Robert Browning's poem, "My Last Duchess" begins innocuously enough — with an unnamed Duke appraising the portrait of his late wife. The chatty Duke casually refers to the amount of hours the comissioned artist spent on the painting, commenting on how the Duchess "look[s] as if she were alive" in the finished piece (2). Such remarks seem to have a sentimental tone as readers themselves paint the portrait of a man still mourning over the loss of his wife. One could almost relate to the Duke and quickly deem this work a commentary on the universality of grief. Almost, that is.

Something seems amiss towards the middle of the poem, as the Duke's tone changes from somewhat jovial to disturbingly impassioned. He mentions detailed instances of his wife's flirtatiousness and condemns them as evidence of her ungratefulness and promiscuity:

She thanked men, — good! But thanked
Somehow — I know not how — as if she ranked
My gift of a nine-hundred-years-old name
With anybody's gift. Who'd stoop to blame
This sort of trifling?

After continuing his rant for several lines further, he ends with a declaration of his authority, namely his authority over his wife.

Even had you skill
In speech — (which I have not) — to make your will
Quite clear to such an one, and say, "Just this
Or that in you disgusts me; here you miss,
Or there exceed the mark" — and if she left
Herself be lessoned so, nor plainly set
Her wits to yours, foorsooth, and made excuse,
— E'en then would be some stooping; and I choose
Never to stoop.

In this middle section of the poem, dashes pepper the Duke's speech as his thoughts skip from bitter memory to memory and from the past to the present. As the dashes mark gaps in the Duke's speech and thoughts, they act as a grammatical parallel for the larger omissions present in the work. Browning never chronicles the actual events that occurred when the Duchess was alive which leaves the veracity of the Duke's words up for debate. Consequently, the gap between the events, people, and artwork as presented by the Duke and these counterparts rooted in reality cause a constantly shifting appraisal of truth and falsehood. The reader is left to make the appropriate hops, skips, and jumps in a poem that features a condemned Duchess who may be innocent, a beautiful painting that commemorates a horrific memory, and a Duke who, in reality, does not seem to act much like nobility at all.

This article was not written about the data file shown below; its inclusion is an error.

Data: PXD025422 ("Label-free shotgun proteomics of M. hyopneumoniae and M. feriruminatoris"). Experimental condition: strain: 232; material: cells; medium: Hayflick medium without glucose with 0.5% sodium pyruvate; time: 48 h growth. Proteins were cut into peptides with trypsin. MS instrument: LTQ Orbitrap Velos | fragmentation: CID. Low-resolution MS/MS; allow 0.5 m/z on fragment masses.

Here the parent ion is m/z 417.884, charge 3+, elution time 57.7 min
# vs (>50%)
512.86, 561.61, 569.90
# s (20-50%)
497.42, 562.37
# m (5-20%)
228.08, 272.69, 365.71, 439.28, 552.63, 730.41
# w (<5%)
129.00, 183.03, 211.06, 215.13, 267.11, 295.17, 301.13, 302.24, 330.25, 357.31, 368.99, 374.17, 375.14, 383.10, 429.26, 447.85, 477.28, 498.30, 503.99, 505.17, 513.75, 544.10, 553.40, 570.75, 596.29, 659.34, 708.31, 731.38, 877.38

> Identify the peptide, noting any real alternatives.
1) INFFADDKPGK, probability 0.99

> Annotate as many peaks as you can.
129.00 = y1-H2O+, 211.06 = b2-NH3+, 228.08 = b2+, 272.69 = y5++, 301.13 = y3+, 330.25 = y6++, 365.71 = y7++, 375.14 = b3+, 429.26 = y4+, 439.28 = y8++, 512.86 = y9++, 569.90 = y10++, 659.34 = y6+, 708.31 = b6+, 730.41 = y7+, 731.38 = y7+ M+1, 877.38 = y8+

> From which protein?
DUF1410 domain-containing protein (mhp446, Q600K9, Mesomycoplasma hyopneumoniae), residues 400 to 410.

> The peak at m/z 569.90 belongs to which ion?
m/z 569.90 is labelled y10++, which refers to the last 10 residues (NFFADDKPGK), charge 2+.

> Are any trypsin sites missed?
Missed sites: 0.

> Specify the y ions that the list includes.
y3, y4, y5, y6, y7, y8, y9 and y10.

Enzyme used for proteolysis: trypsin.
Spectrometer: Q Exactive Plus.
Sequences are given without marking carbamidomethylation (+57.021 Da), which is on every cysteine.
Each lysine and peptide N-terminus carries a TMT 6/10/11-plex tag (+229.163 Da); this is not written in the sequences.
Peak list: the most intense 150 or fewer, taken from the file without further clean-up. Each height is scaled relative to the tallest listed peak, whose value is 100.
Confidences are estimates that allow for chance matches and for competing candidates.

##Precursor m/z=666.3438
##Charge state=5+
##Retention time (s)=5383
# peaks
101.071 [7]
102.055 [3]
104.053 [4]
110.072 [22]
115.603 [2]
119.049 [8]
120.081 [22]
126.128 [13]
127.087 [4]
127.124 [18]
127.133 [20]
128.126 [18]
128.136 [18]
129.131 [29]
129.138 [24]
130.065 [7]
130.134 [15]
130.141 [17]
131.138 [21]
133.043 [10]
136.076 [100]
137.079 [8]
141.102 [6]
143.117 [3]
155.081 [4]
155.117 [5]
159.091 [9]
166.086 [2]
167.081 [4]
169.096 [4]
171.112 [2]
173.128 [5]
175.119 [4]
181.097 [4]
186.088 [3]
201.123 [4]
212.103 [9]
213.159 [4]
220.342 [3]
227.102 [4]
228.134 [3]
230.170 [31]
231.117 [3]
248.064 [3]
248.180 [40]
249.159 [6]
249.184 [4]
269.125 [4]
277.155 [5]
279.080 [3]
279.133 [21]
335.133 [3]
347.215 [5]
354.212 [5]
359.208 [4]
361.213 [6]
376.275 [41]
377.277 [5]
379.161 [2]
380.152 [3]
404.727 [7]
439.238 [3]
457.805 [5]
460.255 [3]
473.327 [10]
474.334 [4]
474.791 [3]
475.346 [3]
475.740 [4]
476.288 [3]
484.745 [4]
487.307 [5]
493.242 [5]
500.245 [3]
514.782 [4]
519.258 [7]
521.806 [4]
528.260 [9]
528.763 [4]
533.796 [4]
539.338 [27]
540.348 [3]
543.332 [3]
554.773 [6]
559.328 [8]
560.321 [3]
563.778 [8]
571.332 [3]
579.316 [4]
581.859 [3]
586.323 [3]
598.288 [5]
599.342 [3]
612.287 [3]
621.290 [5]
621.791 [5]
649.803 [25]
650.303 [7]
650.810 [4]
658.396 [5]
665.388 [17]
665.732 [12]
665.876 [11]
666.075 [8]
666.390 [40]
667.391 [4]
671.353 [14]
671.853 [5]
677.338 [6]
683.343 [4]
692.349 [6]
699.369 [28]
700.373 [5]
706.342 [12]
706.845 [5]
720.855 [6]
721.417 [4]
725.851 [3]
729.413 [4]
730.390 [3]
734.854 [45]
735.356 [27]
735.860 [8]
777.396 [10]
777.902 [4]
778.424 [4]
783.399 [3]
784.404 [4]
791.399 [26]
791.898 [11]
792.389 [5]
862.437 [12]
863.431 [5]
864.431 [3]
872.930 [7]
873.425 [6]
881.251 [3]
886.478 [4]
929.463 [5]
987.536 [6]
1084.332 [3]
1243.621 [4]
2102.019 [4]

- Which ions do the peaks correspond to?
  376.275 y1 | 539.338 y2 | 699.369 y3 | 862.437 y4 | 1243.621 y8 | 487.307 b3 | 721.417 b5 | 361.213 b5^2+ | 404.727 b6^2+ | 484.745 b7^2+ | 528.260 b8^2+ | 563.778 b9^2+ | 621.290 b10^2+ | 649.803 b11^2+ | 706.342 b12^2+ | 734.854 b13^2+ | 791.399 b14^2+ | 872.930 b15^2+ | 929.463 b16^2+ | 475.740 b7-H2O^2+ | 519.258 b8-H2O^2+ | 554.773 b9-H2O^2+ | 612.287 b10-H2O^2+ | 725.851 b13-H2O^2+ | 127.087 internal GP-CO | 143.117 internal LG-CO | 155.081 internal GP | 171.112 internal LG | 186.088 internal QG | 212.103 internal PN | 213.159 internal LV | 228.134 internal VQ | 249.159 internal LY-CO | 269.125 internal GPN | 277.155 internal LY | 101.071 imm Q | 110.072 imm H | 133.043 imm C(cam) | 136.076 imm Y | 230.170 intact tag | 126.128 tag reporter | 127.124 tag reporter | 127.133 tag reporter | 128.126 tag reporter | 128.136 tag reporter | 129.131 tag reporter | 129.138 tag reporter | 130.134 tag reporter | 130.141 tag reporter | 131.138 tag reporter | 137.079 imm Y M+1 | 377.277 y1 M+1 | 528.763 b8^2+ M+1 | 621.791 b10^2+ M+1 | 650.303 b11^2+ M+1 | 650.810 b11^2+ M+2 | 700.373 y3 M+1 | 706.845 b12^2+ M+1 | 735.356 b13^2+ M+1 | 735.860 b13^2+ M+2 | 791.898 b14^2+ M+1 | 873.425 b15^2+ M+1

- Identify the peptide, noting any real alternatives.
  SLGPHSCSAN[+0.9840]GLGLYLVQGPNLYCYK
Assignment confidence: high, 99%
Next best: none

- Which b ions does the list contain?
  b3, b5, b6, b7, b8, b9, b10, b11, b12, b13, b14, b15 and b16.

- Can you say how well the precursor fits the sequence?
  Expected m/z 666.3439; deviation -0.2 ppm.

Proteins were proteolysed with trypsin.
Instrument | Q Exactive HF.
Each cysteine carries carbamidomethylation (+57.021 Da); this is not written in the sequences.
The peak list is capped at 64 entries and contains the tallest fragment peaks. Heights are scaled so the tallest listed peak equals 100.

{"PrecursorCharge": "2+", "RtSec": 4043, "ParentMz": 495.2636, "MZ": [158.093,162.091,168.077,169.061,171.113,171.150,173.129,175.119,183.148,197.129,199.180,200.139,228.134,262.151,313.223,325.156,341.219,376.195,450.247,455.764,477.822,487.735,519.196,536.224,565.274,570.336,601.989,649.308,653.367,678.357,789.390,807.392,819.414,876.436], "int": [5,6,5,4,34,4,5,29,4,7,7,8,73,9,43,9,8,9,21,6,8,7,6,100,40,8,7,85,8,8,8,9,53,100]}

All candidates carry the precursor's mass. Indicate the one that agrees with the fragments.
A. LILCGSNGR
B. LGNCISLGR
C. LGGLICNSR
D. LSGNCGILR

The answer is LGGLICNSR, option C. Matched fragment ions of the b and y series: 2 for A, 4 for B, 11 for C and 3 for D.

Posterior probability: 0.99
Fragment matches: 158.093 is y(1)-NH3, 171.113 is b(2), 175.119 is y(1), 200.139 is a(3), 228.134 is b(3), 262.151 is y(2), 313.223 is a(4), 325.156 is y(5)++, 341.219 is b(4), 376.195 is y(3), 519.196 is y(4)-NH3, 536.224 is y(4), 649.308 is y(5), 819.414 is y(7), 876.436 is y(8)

Questions

1. In the passage, the Duke asserts that he has given his wife the "gift of a nine-hundred-years-old name." Why does he choose to mention this specific quality (versus his "undying love" or his fortune) as his gift — especially in light of the fact that he is never specifically named?

2. The Duke mentions the word "stoop" three times in the passage, showing his clear obsession with authority and husband-and-wife power dynamics. Who does Browning deem more powerful: a wife whose "promiscuity" obsesses her husband even after her death or a husband who ends up killing a disobedient wife?

3. In "Porphyria's Lover," Browning also features a man who kills his beloved. However, this unnamed killer lingers over the woman's "smooth white shoulder" and "yellow hair" while chronicling the violent event as it happens in the present. How does this focus on physical appearance and present tense characterize Porphyria's lover as someone different from the Duke? Could these differences reflect a socio-economic difference between the two characters?

4. In Victorian society, social standing and gentlemanly (or ladylike) behavior remain tantamount to operating as effective citizens of England. In "The Gentleman," David Cody asserts that "[m]embers of the British aristocracy were gentlemen by right of birth (although it was also emphasized, paradoxically enough, that birth alone could not make a man a gentleman), while the new industrial and mercantile elites, in the face of opposition from the aristocracy, inevitably attempted to have themselves designated as gentlemen as a natural consequence of their growing wealth and influence."

An attention to morality as a morality of a gentleman pervaded Victorian thought. In light of this information, how difficult is it for the murderous Duke to retain his title in Victorian society?

References

David Cody. "The Gentleman." Victorian Web. 2009. April 1, 2009.


Victorian Overview R. Browning Leading Questions

Last modified 14 April 2009